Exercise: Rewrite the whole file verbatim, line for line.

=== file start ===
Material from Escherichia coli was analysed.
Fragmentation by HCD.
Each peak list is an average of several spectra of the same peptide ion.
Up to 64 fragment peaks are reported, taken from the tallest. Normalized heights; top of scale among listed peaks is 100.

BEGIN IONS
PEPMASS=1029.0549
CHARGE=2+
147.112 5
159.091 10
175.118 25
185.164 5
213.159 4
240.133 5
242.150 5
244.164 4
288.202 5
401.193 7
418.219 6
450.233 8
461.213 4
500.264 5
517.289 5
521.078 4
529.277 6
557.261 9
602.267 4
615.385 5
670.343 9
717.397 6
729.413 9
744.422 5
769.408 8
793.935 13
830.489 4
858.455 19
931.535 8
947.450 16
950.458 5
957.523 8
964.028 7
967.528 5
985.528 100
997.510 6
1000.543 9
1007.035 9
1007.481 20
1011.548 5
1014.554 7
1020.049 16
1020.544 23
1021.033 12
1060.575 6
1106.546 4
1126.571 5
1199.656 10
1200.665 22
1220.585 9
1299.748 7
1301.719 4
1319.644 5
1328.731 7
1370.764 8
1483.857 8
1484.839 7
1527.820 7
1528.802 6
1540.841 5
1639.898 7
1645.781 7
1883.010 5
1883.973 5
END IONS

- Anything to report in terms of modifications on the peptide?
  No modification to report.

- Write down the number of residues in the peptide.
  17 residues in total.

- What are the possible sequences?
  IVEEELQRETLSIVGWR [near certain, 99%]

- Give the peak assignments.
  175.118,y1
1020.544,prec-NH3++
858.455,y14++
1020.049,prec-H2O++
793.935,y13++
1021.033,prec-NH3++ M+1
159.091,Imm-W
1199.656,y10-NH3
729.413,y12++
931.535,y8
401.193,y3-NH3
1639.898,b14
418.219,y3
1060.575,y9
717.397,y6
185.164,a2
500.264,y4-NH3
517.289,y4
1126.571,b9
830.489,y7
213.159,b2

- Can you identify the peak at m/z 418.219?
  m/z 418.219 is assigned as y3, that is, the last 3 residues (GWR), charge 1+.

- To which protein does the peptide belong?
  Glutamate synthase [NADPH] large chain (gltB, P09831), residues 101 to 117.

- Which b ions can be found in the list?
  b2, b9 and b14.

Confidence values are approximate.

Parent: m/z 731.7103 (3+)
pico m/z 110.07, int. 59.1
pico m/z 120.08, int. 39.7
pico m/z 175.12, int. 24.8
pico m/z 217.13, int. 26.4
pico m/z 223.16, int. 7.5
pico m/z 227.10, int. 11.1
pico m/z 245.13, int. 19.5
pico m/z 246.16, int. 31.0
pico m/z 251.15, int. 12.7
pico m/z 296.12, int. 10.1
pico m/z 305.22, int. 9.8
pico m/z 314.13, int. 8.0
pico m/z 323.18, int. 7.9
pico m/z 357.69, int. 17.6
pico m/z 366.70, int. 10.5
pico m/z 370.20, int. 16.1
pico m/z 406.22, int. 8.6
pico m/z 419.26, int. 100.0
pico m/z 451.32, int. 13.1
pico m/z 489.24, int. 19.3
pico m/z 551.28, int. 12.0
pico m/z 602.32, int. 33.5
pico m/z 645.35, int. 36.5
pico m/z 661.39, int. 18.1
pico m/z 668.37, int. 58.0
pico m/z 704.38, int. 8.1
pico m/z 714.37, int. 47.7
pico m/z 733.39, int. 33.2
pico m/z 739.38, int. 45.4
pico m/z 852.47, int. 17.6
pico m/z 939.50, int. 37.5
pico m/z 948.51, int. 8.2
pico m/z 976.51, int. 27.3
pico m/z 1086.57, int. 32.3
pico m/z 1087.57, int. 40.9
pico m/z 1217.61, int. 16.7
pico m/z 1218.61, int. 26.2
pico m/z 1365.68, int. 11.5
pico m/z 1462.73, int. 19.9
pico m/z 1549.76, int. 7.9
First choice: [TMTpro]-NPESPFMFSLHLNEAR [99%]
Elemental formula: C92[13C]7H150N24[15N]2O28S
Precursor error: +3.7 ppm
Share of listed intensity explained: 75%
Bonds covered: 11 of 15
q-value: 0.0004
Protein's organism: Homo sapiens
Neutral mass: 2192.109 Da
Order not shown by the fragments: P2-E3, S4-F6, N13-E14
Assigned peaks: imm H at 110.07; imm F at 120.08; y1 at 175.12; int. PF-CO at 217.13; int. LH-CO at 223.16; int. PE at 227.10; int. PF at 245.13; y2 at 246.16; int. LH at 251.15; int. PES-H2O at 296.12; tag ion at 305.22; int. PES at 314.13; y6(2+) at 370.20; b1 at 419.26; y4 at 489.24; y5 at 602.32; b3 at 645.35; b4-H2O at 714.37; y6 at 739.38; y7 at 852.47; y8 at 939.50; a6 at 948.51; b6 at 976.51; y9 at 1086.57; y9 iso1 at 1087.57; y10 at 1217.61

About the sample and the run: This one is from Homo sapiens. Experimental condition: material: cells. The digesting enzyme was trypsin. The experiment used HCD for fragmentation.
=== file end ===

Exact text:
Material from Escherichia coli was analysed.
Fragmentation by HCD.
Each peak list is an average of several spectra of the same peptide ion.
Up to 64 fragment peaks are reported, taken from the tallest. Normalized heights; top of scale among listed peaks is 100.

BEGIN IONS
PEPMASS=1029.0549
CHARGE=2+
147.112 5
159.091 10
175.118 25
185.164 5
213.159 4
240.133 5
242.150 5
244.164 4
288.202 5
401.193 7
418.219 6
450.233 8
461.213 4
500.264 5
517.289 5
521.078 4
529.277 6
557.261 9
602.267 4
615.385 5
670.343 9
717.397 6
729.413 9
744.422 5
769.408 8
793.935 13
830.489 4
858.455 19
931.535 8
947.450 16
950.458 5
957.523 8
964.028 7
967.528 5
985.528 100
997.510 6
1000.543 9
1007.035 9
1007.481 20
1011.548 5
1014.554 7
1020.049 16
1020.544 23
1021.033 12
1060.575 6
1106.546 4
1126.571 5
1199.656 10
1200.665 22
1220.585 9
1299.748 7
1301.719 4
1319.644 5
1328.731 7
1370.764 8
1483.857 8
1484.839 7
1527.820 7
1528.802 6
1540.841 5
1639.898 7
1645.781 7
1883.010 5
1883.973 5
END IONS

- Anything to report in terms of modifications on the peptide?
  No modification to report.

- Write down the number of residues in the peptide.
  17 residues in total.

- What are the possible sequences?
  IVEEELQRETLSIVGWR [near certain, 99%]

- Give the peak assignments.
  175.118,y1
1020.544,prec-NH3++
858.455,y14++
1020.049,prec-H2O++
793.935,y13++
1021.033,prec-NH3++ M+1
159.091,Imm-W
1199.656,y10-NH3
729.413,y12++
931.535,y8
401.193,y3-NH3
1639.898,b14
418.219,y3
1060.575,y9
717.397,y6
185.164,a2
500.264,y4-NH3
517.289,y4
1126.571,b9
830.489,y7
213.159,b2

- Can you identify the peak at m/z 418.219?
  m/z 418.219 is assigned as y3, that is, the last 3 residues (GWR), charge 1+.

- To which protein does the peptide belong?
  Glutamate synthase [NADPH] large chain (gltB, P09831), residues 101 to 117.

- Which b ions can be found in the list?
  b2, b9 and b14.

Confidence values are approximate.

Parent: m/z 731.7103 (3+)
pico m/z 110.07, int. 59.1
pico m/z 120.08, int. 39.7
pico m/z 175.12, int. 24.8
pico m/z 217.13, int. 26.4
pico m/z 223.16, int. 7.5
pico m/z 227.10, int. 11.1
pico m/z 245.13, int. 19.5
pico m/z 246.16, int. 31.0
pico m/z 251.15, int. 12.7
pico m/z 296.12, int. 10.1
pico m/z 305.22, int. 9.8
pico m/z 314.13, int. 8.0
pico m/z 323.18, int. 7.9
pico m/z 357.69, int. 17.6
pico m/z 366.70, int. 10.5
pico m/z 370.20, int. 16.1
pico m/z 406.22, int. 8.6
pico m/z 419.26, int. 100.0
pico m/z 451.32, int. 13.1
pico m/z 489.24, int. 19.3
pico m/z 551.28, int. 12.0
pico m/z 602.32, int. 33.5
pico m/z 645.35, int. 36.5
pico m/z 661.39, int. 18.1
pico m/z 668.37, int. 58.0
pico m/z 704.38, int. 8.1
pico m/z 714.37, int. 47.7
pico m/z 733.39, int. 33.2
pico m/z 739.38, int. 45.4
pico m/z 852.47, int. 17.6
pico m/z 939.50, int. 37.5
pico m/z 948.51, int. 8.2
pico m/z 976.51, int. 27.3
pico m/z 1086.57, int. 32.3
pico m/z 1087.57, int. 40.9
pico m/z 1217.61, int. 16.7
pico m/z 1218.61, int. 26.2
pico m/z 1365.68, int. 11.5
pico m/z 1462.73, int. 19.9
pico m/z 1549.76, int. 7.9
First choice: [TMTpro]-NPESPFMFSLHLNEAR [99%]
Elemental formula: C92[13C]7H150N24[15N]2O28S
Precursor error: +3.7 ppm
Share of listed intensity explained: 75%
Bonds covered: 11 of 15
q-value: 0.0004
Protein's organism: Homo sapiens
Neutral mass: 2192.109 Da
Order not shown by the fragments: P2-E3, S4-F6, N13-E14
Assigned peaks: imm H at 110.07; imm F at 120.08; y1 at 175.12; int. PF-CO at 217.13; int. LH-CO at 223.16; int. PE at 227.10; int. PF at 245.13; y2 at 246.16; int. LH at 251.15; int. PES-H2O at 296.12; tag ion at 305.22; int. PES at 314.13; y6(2+) at 370.20; b1 at 419.26; y4 at 489.24; y5 at 602.32; b3 at 645.35; b4-H2O at 714.37; y6 at 739.38; y7 at 852.47; y8 at 939.50; a6 at 948.51; b6 at 976.51; y9 at 1086.57; y9 iso1 at 1087.57; y10 at 1217.61

About the sample and the run: This one is from Homo sapiens. Experimental condition: material: cells. The digesting enzyme was trypsin. The experiment used HCD for fragmentation.